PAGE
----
BIPARTISAN BILL AIMS TO KEEP ARTIFICIAL INTELLIGENCE FROM TAKING OVER NUCLEAR LAUNCH
The Block Nuclear Launch by Autonomous Artificial Intelligence Act, a bipartisan, bicameral bill introduced earlier this month, would “reduce the risk of a nuclear weapon being launched by mistake due to the agency of artificial intelligence at the expense of human intelligence,” said Executive Director and former Congressman John Tierney in a statement released by the Council.
“As policymakers and national security officials consistently assess technology’s rapid advancements and how artificial intelligence (AI) might be used for good, it’s also necessary for those who oversee this country’s most destructive weapons to evaluate ways to make weapons safer constantly — including from advancing technology. Following the recommendation of the National Security Commission on Artificial Intelligence to keep a human in the loop at all stages of the nuclear launch process is a timely and appropriate response to modern nuclear weapons concerns.”
DEFENSE SPENDING BILL IS OFF TO A BUMPY START
The House of Representatives was slated to begin consideration of the National Defense Authorization Act (NDAA) on May 11. However, debt ceiling negotiations are currently all-consuming in Washington and have put other major legislation on hold. At present, it is unclear when the House Armed Services Committee will consider the NDAA. In the Senate, it seems as though NDAA consideration is similarly delayed by debt limit negotiations.
Appropriators are also being affected by the unofficial pause in considering major legislation. In fact, subcommittee chairs in the House reportedly have not received their topline funding allocations on which they base their legislation. The House Appropriations Committee was slated to begin considering the less controversial bills, such as the Legislative Branch and Military Construction-Veterans Affairs appropriations, but markups were ultimately postponed due to debt ceiling negotiations. This delay could set up a very busy summer and likely will result in at least some version of a short-term continuing resolution to keep funding the government at the end of the fiscal year.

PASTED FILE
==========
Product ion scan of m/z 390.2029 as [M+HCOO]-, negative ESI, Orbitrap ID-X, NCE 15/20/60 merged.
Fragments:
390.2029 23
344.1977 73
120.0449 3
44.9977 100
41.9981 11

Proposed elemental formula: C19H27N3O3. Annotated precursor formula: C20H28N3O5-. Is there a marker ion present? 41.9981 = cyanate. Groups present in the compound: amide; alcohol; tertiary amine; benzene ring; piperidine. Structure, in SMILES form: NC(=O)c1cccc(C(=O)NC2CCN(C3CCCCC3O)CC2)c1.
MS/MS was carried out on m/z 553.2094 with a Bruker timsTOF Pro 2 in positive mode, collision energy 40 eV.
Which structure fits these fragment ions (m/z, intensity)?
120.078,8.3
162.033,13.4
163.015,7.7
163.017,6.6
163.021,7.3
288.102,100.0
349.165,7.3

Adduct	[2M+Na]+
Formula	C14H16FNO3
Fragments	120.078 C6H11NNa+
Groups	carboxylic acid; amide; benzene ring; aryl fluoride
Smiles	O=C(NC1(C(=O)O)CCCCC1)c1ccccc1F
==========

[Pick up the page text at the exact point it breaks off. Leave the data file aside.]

NEW ON THE NUKES OF HAZARD BLOG: EXPORT CONTROL FACT SHEETS, NUCLEAR-POWERED SUBMARINES AND JAPANESE-KOREAN DIALOGUE
Introducing: Export Control Fact Sheets: Scoville Fellow Sophia Macartney launched a new fact sheet portfolio to cover the multilateral export control regimes that are crucial to enforcing non-proliferation and arms control. Sophia took an interest in export controls, she writes, “by seeing the value of the intersection of science and policy.” As with other foreign policy tools, export controls have their limits, she writes, “but they also present an opportunity for the United States to strengthen relationships with allies and encourage good behavior of currently risky countries as they seek access to advanced technologies.”
Japan-Korea Relations Show That Cultural Dialogue is Essential to Security: Research Analyst Matthew Teasdale writes that recent discussions between Japan’s Prime Minister and South Korea’s President serve as a “powerful example of how former foes can work together to resolve common security issues diplomatically.” North Korea, he writes, “poses a nuclear threat to both countries among other conventional and cyber threats. While debate on historical injustices continues, shared risk offers a needed route for cooperation between the two states.”
Gatekeeping nuclear-powered submarines: What will the precedent be?: Scoville Fellow Sophia Macartney explains the proliferation concerns of the Australia-United Kingdom-United States (AUKUS) pact to provide Australia, a non-nuclear state, with nuclear-powered submarines. The loophole that excludes naval reactors from IAEA monitoring coupled with the potential precedent that this deal exemplifies to other countries could demonstrate a lack of prioritizing non-proliferation policy at a time when it must not be overlooked more than ever, she writes.